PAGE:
Human Factors Matters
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Improving the interaction between people and technology — because it matters

Why Human Factors matters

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Human Factors as a scientific discipline is concerned with applying specialised information and data about human characteristics, capabilities and limitations to the design of the tools, equipment and systems that humans use, the tasks and jobs that they perform, and the environments in which they work. Human Factors matters because it helps to ensure that all of these things function as efficiently, effectively, safely and comfortably, as possible.

Human Factors is important to virtually every human artefact, from simple everyday consumer gadgets and products to complex equipment and machinery, to advanced technological systems operated by specially trained users. But where Human Factors matters most is in the design of complex, often safety critical, systems such as aircraft cockpits/flightdecks, air traffic control centres, control rooms for utility industries, transport and healthcare systems, and of course military command & control centres and related operations rooms. These systems are often highly computerised with varying degrees of automation. If Human Factors is not properly considered there is the risk of not only poor system effectiveness, but accidents with serious and possibly catastrophic consequences. In the design of complex 'human-machine systems', Human Factors is not just desirable, but essential.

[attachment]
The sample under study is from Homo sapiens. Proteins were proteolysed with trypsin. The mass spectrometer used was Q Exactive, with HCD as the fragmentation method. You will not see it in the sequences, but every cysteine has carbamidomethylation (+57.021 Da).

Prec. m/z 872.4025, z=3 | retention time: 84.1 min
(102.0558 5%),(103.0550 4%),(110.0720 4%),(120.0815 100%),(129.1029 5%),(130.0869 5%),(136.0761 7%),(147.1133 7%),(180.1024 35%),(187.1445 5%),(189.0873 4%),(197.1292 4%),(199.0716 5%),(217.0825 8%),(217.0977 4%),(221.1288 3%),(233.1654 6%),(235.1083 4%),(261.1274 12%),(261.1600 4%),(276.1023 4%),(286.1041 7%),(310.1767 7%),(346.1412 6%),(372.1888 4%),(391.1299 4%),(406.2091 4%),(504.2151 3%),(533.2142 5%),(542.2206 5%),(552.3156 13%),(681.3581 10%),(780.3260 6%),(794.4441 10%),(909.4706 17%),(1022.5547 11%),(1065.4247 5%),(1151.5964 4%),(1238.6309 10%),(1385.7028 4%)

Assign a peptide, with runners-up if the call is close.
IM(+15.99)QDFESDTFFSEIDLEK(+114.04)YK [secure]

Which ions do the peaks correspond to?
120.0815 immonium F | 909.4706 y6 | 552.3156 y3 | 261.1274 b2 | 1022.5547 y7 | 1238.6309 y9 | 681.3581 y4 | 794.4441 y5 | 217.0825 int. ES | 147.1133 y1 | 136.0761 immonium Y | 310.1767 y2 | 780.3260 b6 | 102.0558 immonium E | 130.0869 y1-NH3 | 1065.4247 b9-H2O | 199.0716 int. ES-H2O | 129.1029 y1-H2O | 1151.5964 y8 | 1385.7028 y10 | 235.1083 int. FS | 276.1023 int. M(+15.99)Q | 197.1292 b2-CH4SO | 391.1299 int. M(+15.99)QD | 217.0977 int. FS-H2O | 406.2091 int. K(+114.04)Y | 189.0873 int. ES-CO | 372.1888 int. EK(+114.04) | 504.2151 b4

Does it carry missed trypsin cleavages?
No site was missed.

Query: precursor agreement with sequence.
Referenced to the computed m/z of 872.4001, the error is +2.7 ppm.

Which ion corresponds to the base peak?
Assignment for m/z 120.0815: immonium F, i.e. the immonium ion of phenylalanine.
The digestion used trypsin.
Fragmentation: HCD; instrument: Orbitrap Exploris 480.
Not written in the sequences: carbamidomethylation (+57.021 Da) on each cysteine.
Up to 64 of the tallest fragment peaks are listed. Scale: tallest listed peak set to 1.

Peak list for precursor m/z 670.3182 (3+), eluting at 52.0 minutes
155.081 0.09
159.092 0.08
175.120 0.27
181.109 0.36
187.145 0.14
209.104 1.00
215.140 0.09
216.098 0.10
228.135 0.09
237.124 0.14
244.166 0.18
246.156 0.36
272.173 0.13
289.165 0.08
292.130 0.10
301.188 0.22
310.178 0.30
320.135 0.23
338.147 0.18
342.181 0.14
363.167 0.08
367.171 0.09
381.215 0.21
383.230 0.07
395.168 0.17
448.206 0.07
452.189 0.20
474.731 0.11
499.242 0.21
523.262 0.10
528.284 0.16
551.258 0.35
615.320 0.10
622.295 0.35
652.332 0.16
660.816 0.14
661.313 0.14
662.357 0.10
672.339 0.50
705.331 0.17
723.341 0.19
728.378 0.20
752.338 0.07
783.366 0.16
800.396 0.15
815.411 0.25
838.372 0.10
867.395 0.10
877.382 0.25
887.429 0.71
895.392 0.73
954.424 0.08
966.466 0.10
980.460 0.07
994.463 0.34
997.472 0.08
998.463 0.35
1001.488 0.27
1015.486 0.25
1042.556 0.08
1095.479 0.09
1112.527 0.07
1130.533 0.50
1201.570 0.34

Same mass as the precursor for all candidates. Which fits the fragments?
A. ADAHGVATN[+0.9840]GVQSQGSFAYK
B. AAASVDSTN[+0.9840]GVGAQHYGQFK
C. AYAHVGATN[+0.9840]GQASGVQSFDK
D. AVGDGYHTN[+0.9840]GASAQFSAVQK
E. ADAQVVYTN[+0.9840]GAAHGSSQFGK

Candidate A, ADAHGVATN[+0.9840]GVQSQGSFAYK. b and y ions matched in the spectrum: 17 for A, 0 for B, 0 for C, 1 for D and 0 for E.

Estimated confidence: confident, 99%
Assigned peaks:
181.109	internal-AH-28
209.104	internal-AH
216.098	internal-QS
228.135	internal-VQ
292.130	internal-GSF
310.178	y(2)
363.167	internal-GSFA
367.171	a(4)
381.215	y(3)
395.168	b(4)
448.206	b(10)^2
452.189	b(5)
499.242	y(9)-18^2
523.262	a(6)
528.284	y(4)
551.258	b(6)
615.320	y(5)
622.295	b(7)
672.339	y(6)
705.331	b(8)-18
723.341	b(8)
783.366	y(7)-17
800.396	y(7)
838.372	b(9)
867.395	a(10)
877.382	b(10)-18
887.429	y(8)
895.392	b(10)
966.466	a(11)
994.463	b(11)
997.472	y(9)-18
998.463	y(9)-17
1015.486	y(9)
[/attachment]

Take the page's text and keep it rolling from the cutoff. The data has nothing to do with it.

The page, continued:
Given the inherent, multi-disciplinary nature of Human Factors, it covers a wide range of human-related subjects. As illustrated in the figure below (left cogwheel), there are six main technical areas: People characteristics (i.e. their physical, perceptual and psychological capabilities and limitations); Equipment design; Working environment (including health & safety); Training and Development; Tasks & Functions (i.e. work activities that people perform including the interaction with automation); and Social & Organisational (including culture, change management and transition).

Human Factors Cogwheels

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Whatever the types of work undertaken in whichever working environment, human performance is characterised and influenced by a number of different psychological factors. As also illustrated in the above figure (right cogwheel), there are six main factors: Decision making (including judgement, cognitive biases and intuition); Stress and Anxiety; Workload (low as well as high), Teamwork (including communication, coordination and leadership); Human error and Safety; and Situation awareness.

(NB. The HFmatters 'cogwheels' figure is a variation of the EUROCONTROL Human Factors Gearbox, which distinguished six System level factors interacting with six Human Performance level factors. However, these two sets of factors are not fixed, and the multivarious aspects of Human Factors can be categorised and emphasised in different ways; hence, the above cogwheels. Interestingly, the Gearbox itself was based on the earlier Human Factors 'Pie', developed as part of the EUROCONTROL Human Factors Case methodology.)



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